“I think this is a critical year for us to try to take flu as much off the table as we can, as a respiratory pathogen that’s going to cause people to be sick enough to have to go into the hospital,” he said.
Vaccine manufacturers are expecting to produce more flu shots in the 2020-21 flu season than ever, but it’s possible the places you normally go may be closed or may have changed procedures because of COVID-19. If you’re looking for a place to get your flu shot, visit vaccinefinder.org.
A flu vaccine won’t protect against COVID-19.
7. When will a novel coronavirus vaccine be available?
That’s still not clear.
Redfield asked governors in a letter in late August to fast-track permits for distribution sites by Nov. 1, but it doesn’t appear that a coronavirus vaccine has actually proven effective yet. Trials are ongoing around the world.
Dr. Larry Corey, who is co-leading the coronavirus vaccine clinical trials for the COVID-19 Prevention Network under the National Institutes of Health a virologist at Fred Hutchinson Cancer Research Center, told McClatchy that he does not expect trial results to be ready for delivery or even approval by Nov. 1.
8. My child is tired of COVID-19 precautions, and I’m worried that puts my family at risk.
Johns Hopkins psychologist Carisa Parrish recommends giving kids options. You might let them pick their mask color or their hand sanitizer scent.
She recommends giving kids permission to remind other family members to follow safety procedures. “Giving them that level of involvement helps keep them engaged in safer practices,” she wrote in a post for Johns Hopkins.
The CDC recommends masks for anyone over age 2.
Keeping supplies such as hand sanitizer and masks handy can be a helpful way to make sure people actually use them, Parrish wrote.
9. What is the biggest cause for concern right now in our community?
First, here’s what it is not: The rate of positive results in virus tests. The number of COVID-related hospitalizations.
Here’s what Brandon Atkins, public information specialist for Central District Health, says it is:
“The biggest cause for concern is individuals in our communities who fail to follow public health guidance and increase risk of transmission due to negligence and ignorance. We are a community and we have to work together to reduce transmission of this virus.”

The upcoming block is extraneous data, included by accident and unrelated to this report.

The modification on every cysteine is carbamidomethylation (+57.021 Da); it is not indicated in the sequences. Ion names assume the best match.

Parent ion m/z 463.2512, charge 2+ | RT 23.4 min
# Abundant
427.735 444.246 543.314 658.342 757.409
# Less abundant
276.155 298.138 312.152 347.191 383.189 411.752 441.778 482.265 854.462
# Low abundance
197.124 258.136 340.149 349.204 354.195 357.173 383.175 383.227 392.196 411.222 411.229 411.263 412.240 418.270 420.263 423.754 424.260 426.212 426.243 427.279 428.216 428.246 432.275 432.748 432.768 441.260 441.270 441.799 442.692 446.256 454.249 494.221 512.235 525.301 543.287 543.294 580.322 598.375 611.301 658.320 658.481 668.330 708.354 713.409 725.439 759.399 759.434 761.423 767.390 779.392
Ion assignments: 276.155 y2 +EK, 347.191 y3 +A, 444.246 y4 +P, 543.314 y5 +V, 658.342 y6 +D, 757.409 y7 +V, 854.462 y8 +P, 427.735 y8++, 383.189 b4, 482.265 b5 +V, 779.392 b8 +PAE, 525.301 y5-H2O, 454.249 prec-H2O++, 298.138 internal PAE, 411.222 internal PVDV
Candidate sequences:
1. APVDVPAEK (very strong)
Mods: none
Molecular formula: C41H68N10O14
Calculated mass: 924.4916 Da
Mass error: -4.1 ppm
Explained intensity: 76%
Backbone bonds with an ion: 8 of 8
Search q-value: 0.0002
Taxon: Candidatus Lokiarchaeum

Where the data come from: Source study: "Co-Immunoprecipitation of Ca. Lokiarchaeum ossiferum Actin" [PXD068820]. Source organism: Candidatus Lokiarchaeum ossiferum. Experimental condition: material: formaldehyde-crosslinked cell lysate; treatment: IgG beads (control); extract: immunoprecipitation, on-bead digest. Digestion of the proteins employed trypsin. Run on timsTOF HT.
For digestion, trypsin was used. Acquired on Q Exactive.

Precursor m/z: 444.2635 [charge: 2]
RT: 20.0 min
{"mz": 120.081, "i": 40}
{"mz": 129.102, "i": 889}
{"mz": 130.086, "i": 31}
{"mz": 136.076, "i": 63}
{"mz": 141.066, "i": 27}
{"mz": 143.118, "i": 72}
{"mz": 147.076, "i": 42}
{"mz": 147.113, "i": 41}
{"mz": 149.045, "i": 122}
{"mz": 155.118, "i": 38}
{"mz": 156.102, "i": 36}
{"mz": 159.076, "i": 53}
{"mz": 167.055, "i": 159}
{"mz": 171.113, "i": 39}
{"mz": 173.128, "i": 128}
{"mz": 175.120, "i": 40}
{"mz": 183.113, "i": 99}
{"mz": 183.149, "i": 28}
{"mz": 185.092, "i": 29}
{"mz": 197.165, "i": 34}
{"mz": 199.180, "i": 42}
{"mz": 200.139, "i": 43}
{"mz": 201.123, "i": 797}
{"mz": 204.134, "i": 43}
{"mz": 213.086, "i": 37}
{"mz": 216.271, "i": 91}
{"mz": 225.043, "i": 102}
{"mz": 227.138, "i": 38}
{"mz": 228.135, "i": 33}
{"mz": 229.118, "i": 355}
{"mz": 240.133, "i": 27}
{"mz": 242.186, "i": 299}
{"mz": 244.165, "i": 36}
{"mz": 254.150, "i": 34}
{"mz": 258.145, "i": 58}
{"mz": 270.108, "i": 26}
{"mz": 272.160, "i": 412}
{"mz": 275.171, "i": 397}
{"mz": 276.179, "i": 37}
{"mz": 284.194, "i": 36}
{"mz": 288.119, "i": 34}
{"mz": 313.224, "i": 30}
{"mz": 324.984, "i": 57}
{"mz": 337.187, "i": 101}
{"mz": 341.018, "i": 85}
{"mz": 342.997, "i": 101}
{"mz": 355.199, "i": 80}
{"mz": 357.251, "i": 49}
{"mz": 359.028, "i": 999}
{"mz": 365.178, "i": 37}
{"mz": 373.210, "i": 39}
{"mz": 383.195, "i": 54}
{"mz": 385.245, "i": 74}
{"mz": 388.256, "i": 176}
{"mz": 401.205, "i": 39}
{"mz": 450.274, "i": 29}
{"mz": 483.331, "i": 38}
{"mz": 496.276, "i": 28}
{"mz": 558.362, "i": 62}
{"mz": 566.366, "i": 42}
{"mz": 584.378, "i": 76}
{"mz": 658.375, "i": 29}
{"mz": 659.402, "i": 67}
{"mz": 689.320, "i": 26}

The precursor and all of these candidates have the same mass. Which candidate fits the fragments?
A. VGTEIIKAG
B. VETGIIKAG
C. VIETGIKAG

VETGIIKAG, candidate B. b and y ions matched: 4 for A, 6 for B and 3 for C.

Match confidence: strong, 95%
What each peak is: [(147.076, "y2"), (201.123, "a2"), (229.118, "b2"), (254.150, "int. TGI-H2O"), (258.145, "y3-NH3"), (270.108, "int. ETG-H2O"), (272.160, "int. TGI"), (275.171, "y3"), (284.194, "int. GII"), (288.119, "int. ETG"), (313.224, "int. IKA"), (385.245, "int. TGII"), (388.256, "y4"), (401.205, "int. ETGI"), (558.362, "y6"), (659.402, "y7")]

The most important thing, he said, is to make sure that everyone follows public-health protocols.
“Actively pushing against public-health practices is the No. 1 way we can guarantee a prolonged, less effective means of reducing the prevalence of this illness in our community,” Atkins wrote in an email.
HEALTH LEADERS: STAY DILIGENT
So there you have it. As fatigued as you may feel about the virus, medical leaders such as Dr. Christine Hahn, Idaho’s state epidemiologist, say it’s still vital to wear masks, wash hands, disinfect surfaces and stay at least 6 feet from people not in your household.
New cases, hospitalizations and death rates may be receding, but they’re still high — and with autumn weather closing in, the rate of community spread could rise again. Metrics right now “are looking pretty good,” Little said at a news conference Thursday, “but that is not a reason to let our guard down.”
Atkins puts it this way:
“Many people see decreases in case counts as the time to relax and let go of some of the measures taken to reduce those numbers. This is absolutely the last thing that should be done.
“All members of our communities must continue to be diligent in practicing appropriate social distancing and wearing masks when out in public spaces. Appropriately wearing a mask that covers the nose and mouth will continue to be one of our greatest tools to reduce the risk of transmission in conjunction with good hygiene practices and social distancing.”